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Colorado Avalanche, the NHL’s fastest team, is even faster now than it was a week ago

CALGARY — The fastest team in the NHL is the Colorado Avalanche.

That’s a popular opinion among players, coaches and informed hockey observers, but there’s also new data measuring the top speeds of skaters around the league that support this claim.

Here’s another, less tangible observation, but one that could be problematic for the other 31 clubs: The fastest team in the league is even faster now than it was a week ago.

“If you’d asked me before I came here, I’d have said this was the fastest team in the league,” Casey Mittelstadt said. “Now to have joined them, I’ve had to pick up the pace a little bit. It’s definitely a bit of a challenge, but I’ve enjoyed it. I think it fits my game really well.”

Colorado added four players before the NHL trade deadline. Two were specific replacements: Mittelstadt clearly plays at a faster pace than Ryan Johansen, and, this might be more of a surprise for those who were unfamiliar with his game, Sean Walker is also faster than Bo Byram.

The other two new guys, Yakov Trenin and Brandon Duhaime, also play at high speeds. The entire package — four lines, three defense pairs — looks like it has unlocked a new level of fast-paced, in-your-face hockey.

“I don’t know. Tough to measure. I like the pace we played at (Tuesday) night,” Avs coach Jared Bednar said. “I think when we’re on our game, we have good pace to our game. We’re trying to set the tempo and see if other teams can keep up. That’s always part of what we do.

“We talk about it all the time. Playing fast isn’t just being able to skate. It’s knowing where everyone is going to go and where the puck is going to get delivered to. Hopefully, with the new guys, the longer they’re with us, the more they’ll pick it up and the guys who have been here keep getting better at it and the pace will continue to improve.”

The Avs lead the league in the number of times a skater has reached 20 and 22 miles per hour, according to the league’s new NHL Edge tracking numbers. Both are by a significant margin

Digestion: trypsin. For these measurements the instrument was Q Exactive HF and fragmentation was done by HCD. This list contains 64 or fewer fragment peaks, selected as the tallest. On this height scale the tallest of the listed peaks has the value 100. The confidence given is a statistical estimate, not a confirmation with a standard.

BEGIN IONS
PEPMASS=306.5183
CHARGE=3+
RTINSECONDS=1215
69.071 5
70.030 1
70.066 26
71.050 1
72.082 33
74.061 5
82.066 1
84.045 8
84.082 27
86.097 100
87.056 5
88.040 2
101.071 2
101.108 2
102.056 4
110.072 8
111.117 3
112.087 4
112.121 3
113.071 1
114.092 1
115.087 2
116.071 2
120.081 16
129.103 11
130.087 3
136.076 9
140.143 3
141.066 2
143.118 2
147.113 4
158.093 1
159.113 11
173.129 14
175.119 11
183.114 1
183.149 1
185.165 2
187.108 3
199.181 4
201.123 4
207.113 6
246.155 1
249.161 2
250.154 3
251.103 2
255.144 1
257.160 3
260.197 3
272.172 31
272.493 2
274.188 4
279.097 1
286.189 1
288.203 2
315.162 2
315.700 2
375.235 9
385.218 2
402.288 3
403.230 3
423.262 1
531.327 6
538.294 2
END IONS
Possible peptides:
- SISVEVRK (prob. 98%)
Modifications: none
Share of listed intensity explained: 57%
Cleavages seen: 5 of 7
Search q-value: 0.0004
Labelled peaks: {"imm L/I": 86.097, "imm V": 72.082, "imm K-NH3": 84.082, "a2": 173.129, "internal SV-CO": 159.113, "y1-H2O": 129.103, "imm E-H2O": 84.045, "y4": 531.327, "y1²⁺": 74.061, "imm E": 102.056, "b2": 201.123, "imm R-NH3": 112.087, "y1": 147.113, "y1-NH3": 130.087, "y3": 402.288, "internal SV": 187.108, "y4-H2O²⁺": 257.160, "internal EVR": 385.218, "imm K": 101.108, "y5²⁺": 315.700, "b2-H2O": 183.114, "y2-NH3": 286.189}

Colorado has 2,338 bursts of 20-plus miles per hour this season. That’s 403 more than second place (Edmonton). The gap between the Avs and Oilers is more than twice the size of the one between Edmonton and 10th place.

The Avs have logged 225 bursts of 22-plus miles per hour. That’s 96 more than the Oilers and nearly three times as many as the cluster of teams that rank seventh through 10th.

They also lead the league in both categories among forwards and defensemen, so it’s not just one or two guys doing all of the heavy lifting.

This is the first season the NHL has released this information, and there’s plenty of additional context — average speeds, game-by-game data, etc. — that is not available. But the league has tracked top speeds. Five players have hit 24 miles per hour this season. Three of the top 10 speeds tracked belong to Avs: Nathan MacKinnon at 24.05, Valeri Nichushkin at 23.96 and Miles Wood at 23.88.

Byram is a great skater, a young player with huge upside. Walker is an elite skater. He’s been flying around the ice since joining the Avalanche and his teammates have taken notice.

“I saw (Walker) a couple times joining (Tuesday). I knew he was a good skater, but it maybe surprised me a little bit with his speed and how quick he looked,” Mikko Rantanen said. “He looked like Cale sometimes there. It is good to see him play with this confidence.”

Makar is second in the NHL among defensemen in both 20-plus and 22-plus bursts, behind only New Jersey rookie Luke Hughes. But Walker’s addition is notable: he’s in the top 10 in both categories as well.

Toss in Samuel Girard, who is tied for ninth in 20-plus bursts, and the Avs now have three of the fastest defensemen in the NHL. And they have one of them on each of the three pairings when everyone is healthy.

“I think that’s a strength of his game,” Bednar said of Walker. “Breakouts, joining neutral zone regroups, joining the rush, that’s a strength of his game. He’s a great skater. He can get up the ice. He makes good puck decisions. We want all of our ‘D’ involved and he’s certainly a guy who can do that.”

The three new guys up front have certainly made their mark. When Duhaime is on the ice at 5-on-5, the Avs have 24 shots on goal and their opponents have seven. Duhaime, Mittelstadt and Trenin are first, second and fourth among the forwards (MacKinnon is third) in on-ice shots for percentage.

“I like the way they’re fitting in,” Bednar said. “I think they all provide something a little different and play to their identity. They’re figuring out the structure of our game and the identity of our team and how we want to play.”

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